In the wilderness, mushrooms are a debatable food source since many of the more than 500 species of mushrooms growing in North America have toxic look-a-likes. Even more, most of the mushrooms you will find are mostly water with minimal nutritional value.

If you cannot absolutely positively identify the mushroom, you are considering eating. DO NOT EAT IT!

Hunting for the game can be very productive, though trapping is preferred. Why? Trapping is a skill that allows you to take care of other tasks important to your survival while the traps and snares that were set earlier are out in the bush doing their job.

Think of it like this, a hunter has to scout the area for the game, and long journeys may be required while setting a trap takes less time. When you set out multiple traps or snares, you have multiple hunters “hunting” for you.

You will learn that simplicity is almost always the best approach when setting a snare and that each game requires a certain type of snare. Trappers usually go with general-purpose snares, but this may be less effective than specialized ones.


I learned in the army that fear can be a great catalyst, and it may force a victim into action. Combined with self-confidence, fear will trigger actions that may save a victim’s life. Without self-confidence, fear will make you execute erratic and dangerous moves.

You can only acquire self-confidence by managing two things — knowledge and experience. Without these, self-confidence will not begin to build within you.

Fear has been known to give way to a deadly outcome — panic, that sudden, unexpected, and overwhelming terror that destroys a person’s capacity for self-help. When panic sets in during a crisis, the could-have-been survivor is in mortal danger.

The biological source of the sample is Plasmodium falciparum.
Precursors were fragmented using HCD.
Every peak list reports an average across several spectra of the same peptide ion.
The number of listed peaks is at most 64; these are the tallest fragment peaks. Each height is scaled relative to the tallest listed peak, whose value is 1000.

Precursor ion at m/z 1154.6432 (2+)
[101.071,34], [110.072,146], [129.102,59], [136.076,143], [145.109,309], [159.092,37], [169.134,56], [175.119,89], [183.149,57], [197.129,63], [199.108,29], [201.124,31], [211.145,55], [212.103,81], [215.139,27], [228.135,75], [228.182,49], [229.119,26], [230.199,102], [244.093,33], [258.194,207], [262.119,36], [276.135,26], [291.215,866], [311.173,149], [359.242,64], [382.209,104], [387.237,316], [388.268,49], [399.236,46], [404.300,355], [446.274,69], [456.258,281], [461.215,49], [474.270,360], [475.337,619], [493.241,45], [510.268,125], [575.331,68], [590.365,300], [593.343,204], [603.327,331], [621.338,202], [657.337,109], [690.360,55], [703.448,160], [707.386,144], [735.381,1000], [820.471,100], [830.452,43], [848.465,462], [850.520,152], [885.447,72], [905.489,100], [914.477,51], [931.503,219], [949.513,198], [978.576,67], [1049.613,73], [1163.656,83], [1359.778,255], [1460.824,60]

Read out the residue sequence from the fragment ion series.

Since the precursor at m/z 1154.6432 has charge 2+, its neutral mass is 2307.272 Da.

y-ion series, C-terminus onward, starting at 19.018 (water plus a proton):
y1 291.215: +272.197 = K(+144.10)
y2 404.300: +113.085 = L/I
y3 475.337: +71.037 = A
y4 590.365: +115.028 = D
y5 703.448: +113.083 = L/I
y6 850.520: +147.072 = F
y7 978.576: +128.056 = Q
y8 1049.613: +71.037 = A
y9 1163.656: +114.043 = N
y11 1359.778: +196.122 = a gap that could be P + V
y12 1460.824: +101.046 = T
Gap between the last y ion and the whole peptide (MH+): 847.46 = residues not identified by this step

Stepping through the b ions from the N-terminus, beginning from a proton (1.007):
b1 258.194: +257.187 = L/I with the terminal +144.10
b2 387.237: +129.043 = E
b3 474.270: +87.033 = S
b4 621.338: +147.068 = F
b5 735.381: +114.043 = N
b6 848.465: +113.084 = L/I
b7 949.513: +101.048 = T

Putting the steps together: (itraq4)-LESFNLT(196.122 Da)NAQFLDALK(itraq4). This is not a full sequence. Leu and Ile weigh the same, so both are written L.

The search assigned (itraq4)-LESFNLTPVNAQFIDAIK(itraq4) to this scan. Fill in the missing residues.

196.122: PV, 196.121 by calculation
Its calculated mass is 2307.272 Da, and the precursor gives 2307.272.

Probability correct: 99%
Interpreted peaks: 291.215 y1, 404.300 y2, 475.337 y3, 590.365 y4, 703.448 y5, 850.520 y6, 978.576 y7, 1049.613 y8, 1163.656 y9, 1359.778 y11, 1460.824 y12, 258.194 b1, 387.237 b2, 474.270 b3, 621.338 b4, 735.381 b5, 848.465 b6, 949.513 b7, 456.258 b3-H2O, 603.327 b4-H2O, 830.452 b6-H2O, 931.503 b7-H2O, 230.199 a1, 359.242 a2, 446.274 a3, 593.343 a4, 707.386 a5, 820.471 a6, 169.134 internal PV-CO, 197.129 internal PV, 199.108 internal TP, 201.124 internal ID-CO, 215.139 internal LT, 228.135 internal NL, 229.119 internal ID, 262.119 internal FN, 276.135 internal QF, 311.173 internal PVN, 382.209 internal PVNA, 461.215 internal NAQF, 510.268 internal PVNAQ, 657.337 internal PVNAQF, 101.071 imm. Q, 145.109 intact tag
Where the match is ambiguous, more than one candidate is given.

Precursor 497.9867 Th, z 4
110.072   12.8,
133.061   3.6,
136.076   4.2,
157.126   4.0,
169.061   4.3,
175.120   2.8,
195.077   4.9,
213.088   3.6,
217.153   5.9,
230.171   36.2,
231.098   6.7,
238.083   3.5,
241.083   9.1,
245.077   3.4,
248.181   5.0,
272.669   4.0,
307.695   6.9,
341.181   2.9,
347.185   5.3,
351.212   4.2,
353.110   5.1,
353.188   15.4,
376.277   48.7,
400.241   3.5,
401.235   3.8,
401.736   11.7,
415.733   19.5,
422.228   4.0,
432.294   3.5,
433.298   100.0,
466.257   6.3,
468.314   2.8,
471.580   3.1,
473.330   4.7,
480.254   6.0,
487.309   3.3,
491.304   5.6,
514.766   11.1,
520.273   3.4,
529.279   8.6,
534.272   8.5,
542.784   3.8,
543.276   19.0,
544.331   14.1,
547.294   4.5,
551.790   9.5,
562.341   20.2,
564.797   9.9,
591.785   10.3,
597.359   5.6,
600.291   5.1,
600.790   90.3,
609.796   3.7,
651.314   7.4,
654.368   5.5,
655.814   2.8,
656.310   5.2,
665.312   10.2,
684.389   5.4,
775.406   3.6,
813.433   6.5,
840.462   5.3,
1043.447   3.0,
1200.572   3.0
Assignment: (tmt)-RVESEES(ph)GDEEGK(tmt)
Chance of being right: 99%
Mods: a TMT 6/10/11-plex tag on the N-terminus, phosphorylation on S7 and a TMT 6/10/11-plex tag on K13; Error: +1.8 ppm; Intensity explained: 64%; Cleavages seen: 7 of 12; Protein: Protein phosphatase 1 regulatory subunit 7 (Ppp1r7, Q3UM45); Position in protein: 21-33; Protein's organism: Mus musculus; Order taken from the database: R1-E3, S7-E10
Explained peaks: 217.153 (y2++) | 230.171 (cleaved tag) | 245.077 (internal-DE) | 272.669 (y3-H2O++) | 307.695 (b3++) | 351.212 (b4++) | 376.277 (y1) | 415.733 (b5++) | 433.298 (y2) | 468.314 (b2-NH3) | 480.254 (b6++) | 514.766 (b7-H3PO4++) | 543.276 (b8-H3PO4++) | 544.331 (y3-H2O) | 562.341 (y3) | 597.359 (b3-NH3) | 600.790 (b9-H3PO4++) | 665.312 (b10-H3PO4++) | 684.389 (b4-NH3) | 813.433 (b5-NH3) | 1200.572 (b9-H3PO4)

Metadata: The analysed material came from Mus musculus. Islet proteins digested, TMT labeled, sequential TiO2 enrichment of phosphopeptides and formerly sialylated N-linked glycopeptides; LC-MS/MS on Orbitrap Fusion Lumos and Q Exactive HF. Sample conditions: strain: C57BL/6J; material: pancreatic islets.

When you feel that hot, boiling sensation deep in the pit of your stomach and your mind begins to race, stop. Think. Make a decision. Trust yourself. Make that decision and stick by it. If it is the right decision, you will survive. If not, well, if not, then you will have no further worries.


Your body will signal you when it’s time to rest; otherwise, it will shut down. Fatigue is the only way to know that you have to rest. If the situation permits, you should stop and rest for a while. If you keep pushing yourself, it will lead to exhaustion, and an exhausted survivor will make dangerous mistakes. You will fail to recognize the risks listed in this article, and your future will become a constant unknown.

To avoid fatigue and exhaustion, you need to be in a decent (if not good) physical condition. If that’s not the case, you will not be able to do activities that may be needed in a survival situation. You may be forced to run, climb, or fight to save your life or the life of a loved one.

Picture this, you are hiking with your family, and one of your kids slips on a moss-covered rock and suffers a serious concussion. You may have to carry your kid or stabilize him to delay the effects of shock and go get help. Both scenarios require some serious physical activity. Will you be able to do it and save your kid?  


Temperature extremes can cause hypothermia or hyperthermia, and in the civilized world, we have the means to hinder the effects of heat and cold. In a wilderness survival situation, however, you may not have all the luxuries you are used to at home.

Knowledge of primitive shelter construction and fire building is mandatory for wilderness survival. An experienced prepper will be skilled in the art of shelter planning and construction under the most trying of conditions. His or her fire building skills must work against all the odds and regardless of the weather.

Extremes in temperature take the lives of weekend campers or hikers every year because they lacked the skills needed to save themselves. Don’t let this be you. When was the last time you tried planning and building a wind and rain resistant primitive shelter out in the bush?

How about starting a fire using primitive methods with minimal tinder, kindling, and fuel? These are lost arts, and you need to practice if you are to survive in the wild. Start today, because you may need them tomorrow.

Boredom and/or loneliness

This may not look like risks to some, but to your surprise, these are two of the most commonly experienced emotions during survival scenarios. Survivors often tell their rescuers of intense boredom during their ordeal. They state that there was absolutely nothing to do, and they couldn’t figure out how to shake that feeling.

However, when their survival situation was thoroughly examined, it was often found that from a surviving point of view, there were a lot of things that the survivor could have done to make his situation safer and eventually comfortable.